I was recently having a conversation with a client who, having had the traditional CFO late summer whip-round for any unspent budget, had to massively scale back their research ambitions and was now exploring a very different solution.

Now whilst The Forge are massive fans of research efficiency (don’t get me started on the amount of work that is commissioned that just repeats old work…), as the conversation started to talk about the revised approach being ‘no risk’, the alarm bells started to ring.

Because I don’t think such a thing exists.

Let me draw you an analogy.

Football fan or not, you would be hard pressed to have ignored the recent billion-pound cash splurge that was the Football Transfer Window. Topflight clubs, flush with cash, decided a bit of retail therapy was the answer: spend, spend, spend!

But a couple of clubs didn’t – or at least not in the same way their fans demanded. Jürgen Klopp, the manager of Liverpool Football Club, decided to ignore the demands of his own fans to buy a new defender, taking a very different view:

In a frenzied market which…provided little value and questionable quality, Klopp was willing to make do and mend. At a time when quick fixes are all the rage, it was a brave decision.
Klopp would rather wait for the players he most wants to become available and make do with what he has than sign ones from the lower reaches of his priority list. 

So why buck the trend? When everyone else is spending, why not through a few million quid and roll the dice. Well one particular reason:

Mario Balotelli.

For those of you not familiar with Italy’s bad boy, the ‘circus’ that seems to follow him around is legendary.

Whether his fault or not, his reputation precedes him and energy sapping attention follows in his wake.

Whatever his individual faults, there is a simple truth: the story of Balotelli is a story about the risks of pinning your hopes on a quick fix delivering a strong return on investment.

In the short-termist football world, the transfer deadline day gamble is often viewed as a harmless risk. When you are swimming in cash, what is an extra £10m on a player that may or may not work? If it doesn’t play out, simply sideline the player and move on next time the shop window opens…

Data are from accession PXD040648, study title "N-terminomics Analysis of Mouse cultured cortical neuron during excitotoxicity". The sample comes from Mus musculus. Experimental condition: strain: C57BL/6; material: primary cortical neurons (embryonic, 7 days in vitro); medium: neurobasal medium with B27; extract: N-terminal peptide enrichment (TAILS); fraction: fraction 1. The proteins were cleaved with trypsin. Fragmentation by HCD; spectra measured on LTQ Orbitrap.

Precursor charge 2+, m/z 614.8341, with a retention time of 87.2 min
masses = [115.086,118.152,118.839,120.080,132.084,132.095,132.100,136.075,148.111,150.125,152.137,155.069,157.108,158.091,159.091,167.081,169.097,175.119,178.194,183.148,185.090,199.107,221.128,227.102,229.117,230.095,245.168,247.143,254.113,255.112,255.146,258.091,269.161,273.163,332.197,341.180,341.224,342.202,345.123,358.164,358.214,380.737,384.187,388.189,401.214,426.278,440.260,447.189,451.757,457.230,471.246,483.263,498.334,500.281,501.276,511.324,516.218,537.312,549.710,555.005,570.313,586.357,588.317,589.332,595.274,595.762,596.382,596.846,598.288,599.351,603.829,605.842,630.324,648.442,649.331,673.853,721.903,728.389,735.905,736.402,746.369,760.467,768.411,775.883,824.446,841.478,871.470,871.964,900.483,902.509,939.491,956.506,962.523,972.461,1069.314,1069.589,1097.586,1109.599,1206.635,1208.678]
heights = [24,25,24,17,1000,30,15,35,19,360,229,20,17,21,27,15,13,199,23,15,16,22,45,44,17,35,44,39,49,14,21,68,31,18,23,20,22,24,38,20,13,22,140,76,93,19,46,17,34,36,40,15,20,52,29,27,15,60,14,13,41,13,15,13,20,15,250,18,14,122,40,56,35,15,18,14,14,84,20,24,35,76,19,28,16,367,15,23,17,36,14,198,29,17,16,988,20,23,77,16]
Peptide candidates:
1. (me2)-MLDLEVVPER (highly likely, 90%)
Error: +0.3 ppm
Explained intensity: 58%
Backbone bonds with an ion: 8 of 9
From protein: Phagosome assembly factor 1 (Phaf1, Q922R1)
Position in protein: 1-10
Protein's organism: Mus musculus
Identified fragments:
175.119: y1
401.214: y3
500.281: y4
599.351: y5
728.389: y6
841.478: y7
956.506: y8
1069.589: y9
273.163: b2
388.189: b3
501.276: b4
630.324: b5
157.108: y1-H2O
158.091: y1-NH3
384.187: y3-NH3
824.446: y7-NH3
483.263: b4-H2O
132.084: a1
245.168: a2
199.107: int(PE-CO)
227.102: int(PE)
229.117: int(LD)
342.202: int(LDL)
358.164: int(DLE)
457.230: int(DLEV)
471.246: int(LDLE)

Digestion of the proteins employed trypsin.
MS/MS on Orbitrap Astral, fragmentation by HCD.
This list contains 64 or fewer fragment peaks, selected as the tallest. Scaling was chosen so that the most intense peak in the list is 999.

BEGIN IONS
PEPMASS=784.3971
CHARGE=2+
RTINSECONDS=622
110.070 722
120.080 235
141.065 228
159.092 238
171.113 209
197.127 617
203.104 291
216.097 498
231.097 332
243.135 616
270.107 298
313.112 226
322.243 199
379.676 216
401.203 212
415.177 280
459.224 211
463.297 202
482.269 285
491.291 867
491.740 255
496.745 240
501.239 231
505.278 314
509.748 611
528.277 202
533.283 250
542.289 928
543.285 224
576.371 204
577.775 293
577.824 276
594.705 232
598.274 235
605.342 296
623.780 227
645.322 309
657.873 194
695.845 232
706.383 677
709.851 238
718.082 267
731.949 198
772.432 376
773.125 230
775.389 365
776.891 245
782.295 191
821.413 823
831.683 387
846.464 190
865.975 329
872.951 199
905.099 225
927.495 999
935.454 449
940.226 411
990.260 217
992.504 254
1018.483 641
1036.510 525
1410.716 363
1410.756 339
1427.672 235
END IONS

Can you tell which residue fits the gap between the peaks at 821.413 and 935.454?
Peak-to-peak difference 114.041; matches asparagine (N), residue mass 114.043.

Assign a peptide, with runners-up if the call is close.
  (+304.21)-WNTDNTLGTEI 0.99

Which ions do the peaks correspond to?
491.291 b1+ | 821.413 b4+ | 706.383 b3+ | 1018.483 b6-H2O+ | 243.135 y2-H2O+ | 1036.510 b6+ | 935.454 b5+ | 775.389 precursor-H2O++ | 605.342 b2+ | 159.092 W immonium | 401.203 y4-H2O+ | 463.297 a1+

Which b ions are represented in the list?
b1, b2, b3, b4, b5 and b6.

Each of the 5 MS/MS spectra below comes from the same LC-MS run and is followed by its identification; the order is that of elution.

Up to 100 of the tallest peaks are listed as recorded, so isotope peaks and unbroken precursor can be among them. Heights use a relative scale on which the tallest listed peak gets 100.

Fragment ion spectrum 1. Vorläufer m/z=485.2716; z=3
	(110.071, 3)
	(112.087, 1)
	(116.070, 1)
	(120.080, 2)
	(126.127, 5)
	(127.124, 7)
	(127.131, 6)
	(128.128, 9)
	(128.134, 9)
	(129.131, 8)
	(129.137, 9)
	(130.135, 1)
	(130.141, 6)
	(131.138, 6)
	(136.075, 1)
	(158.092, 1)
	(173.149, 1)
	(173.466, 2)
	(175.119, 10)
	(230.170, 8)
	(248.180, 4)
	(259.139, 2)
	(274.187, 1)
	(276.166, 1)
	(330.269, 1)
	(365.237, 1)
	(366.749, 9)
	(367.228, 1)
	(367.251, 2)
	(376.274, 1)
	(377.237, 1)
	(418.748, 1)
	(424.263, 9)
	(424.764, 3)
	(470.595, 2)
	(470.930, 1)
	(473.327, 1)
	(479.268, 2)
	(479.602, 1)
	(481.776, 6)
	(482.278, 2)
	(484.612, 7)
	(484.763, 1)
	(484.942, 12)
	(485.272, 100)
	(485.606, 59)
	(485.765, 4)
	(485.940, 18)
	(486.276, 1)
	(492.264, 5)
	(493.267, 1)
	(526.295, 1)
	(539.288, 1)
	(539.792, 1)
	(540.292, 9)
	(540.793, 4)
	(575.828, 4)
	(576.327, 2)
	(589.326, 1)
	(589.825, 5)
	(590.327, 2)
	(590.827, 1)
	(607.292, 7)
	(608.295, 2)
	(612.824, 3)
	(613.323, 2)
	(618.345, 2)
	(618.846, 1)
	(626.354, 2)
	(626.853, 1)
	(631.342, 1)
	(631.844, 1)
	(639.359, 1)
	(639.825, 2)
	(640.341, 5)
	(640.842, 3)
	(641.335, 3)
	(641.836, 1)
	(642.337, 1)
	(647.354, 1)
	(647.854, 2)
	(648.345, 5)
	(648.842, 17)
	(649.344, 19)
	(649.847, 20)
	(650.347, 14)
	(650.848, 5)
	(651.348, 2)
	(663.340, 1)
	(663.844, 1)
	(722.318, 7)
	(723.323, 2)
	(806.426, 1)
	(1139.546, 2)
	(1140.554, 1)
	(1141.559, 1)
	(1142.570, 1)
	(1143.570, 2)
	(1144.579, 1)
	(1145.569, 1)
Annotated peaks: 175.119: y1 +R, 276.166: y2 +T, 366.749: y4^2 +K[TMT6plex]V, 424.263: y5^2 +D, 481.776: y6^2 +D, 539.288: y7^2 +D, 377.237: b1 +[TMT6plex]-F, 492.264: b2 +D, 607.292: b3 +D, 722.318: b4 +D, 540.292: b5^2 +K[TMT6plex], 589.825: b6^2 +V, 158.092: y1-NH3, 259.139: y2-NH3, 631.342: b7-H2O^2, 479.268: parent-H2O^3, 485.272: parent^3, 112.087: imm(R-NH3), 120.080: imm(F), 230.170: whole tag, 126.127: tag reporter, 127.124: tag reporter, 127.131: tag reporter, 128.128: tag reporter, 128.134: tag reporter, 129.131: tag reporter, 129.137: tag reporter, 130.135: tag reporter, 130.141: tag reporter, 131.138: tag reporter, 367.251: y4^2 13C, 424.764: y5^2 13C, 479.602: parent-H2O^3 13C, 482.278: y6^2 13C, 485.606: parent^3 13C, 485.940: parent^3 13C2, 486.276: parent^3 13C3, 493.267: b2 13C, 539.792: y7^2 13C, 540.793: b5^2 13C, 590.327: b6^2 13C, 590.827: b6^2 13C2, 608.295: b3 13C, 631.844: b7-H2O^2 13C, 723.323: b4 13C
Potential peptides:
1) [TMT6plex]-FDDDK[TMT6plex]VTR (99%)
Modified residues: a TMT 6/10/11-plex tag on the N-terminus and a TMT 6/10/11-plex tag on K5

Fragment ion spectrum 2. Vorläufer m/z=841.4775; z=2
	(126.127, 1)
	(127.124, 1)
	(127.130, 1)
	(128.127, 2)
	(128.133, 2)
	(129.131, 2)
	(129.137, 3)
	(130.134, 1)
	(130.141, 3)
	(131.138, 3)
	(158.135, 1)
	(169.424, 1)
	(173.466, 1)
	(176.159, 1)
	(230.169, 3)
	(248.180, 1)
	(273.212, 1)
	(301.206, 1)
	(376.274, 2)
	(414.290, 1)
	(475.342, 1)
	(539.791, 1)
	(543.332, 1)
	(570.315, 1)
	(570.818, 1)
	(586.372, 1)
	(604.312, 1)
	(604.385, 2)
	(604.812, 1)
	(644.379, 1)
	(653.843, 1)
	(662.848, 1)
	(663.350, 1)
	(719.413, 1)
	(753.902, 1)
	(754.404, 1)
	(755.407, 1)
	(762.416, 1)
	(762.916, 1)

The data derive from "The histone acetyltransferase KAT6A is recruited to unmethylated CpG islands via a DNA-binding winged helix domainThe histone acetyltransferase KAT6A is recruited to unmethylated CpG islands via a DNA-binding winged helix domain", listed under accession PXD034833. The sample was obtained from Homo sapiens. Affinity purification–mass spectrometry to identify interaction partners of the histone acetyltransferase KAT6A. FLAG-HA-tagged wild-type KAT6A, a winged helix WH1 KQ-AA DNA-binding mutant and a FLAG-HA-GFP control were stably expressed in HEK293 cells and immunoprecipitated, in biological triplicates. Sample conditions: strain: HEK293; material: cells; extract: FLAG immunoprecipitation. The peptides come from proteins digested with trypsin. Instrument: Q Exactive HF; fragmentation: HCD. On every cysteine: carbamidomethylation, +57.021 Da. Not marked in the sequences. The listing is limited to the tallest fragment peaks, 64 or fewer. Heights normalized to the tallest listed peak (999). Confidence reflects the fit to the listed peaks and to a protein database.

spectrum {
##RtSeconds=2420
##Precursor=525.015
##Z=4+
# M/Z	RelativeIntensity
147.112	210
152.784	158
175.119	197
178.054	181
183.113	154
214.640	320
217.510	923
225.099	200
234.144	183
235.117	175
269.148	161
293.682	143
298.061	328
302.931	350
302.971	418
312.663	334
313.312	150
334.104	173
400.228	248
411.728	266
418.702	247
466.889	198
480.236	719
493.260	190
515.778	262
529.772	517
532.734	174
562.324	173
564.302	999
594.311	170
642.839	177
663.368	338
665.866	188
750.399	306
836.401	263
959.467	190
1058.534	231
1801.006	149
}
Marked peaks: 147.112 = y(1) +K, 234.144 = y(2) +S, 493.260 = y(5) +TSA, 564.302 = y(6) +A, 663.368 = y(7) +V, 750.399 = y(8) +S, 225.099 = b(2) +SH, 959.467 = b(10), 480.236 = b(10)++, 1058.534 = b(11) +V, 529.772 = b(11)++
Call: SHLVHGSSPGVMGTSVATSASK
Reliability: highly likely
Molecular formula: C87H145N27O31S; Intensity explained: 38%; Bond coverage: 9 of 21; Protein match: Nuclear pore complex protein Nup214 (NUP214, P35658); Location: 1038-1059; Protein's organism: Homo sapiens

That view becomes even more attractive, when compared to the alternative option – hard work, graft, effort and time to train, develop and nurture the players to make them better.

Nah – give me a new ready-made player to just drop into the team everytime…”

But as ever, it is not this simple.

Gambles aren’t risk free. The downside isn’t just losing the stake. At best the fanfare and excitement is followed by disappointment and lost momentum. At worst, it can cast a shadow that drags down the whole team and club…

Back to our research dilemma. Surely when faced with a knowledge gap, a dip into the insight market will be better than nothing?

Well not always.

We’ve seen countless studies that were commissioned to quickly answer a gap. But rather than provide the kind of insight that helps a business, provoking new ways of thinking & routes forward, it can often end up differently.

Thankfully most of the time, it is just a case of lost momentum – a sense that the findings are not fit for purpose, have not created the promised clarity and still leave several unanswered questions.

But at its worst, ill designed and poorly thought out studies can lead to findings that range from the misleading, through to the downright wrong.

For every research study that comes back to an underwhelming response and more questions than answers, insight teams undermine their position with our marketing business partners. We risk wasting more time, effort and money rectifying the short term gamble…

So what are the alternatives? Do we just do nothing until we can afford the perfect solution?


To get back to our football analogy, we get back to the training pitch:

The message is clear: even if it means using a player in a position in which he does not like playing, Klopp is prepared to do that if he feels the option of buying a new player is not in Liverpool's best interests.


There is an alternative – and it comes back to the idea of return on investment – but the investment of effort and time, rather than cash.

We are big believers that much (if not all) of the answer already exists within what businesses already know. So much knowledge has been created over the years. So much experience resides within our colleagues. So many potential answers lie within publically accessible information freely available with some focused desk time…

Rolling our sleeves up and focusing on what we already have and making it work harder may not be sexy and exciting.

It is hard work. Like improving a sportsman, it takes focus, effort (and possibly a bit of sweat and tears!). But it yields results.

If Leicester City, the Welsh football team and the GB Hockey women have taught us anything this year, it is that this approach does provide incredibly return on your investment.

It might take a bit longer, but if you put that effort in to getting the right answer and avoid the pitfalls of a Balotelli-esque research study, it will definitely be worth it.


With thanks to Kamran Hussein for the image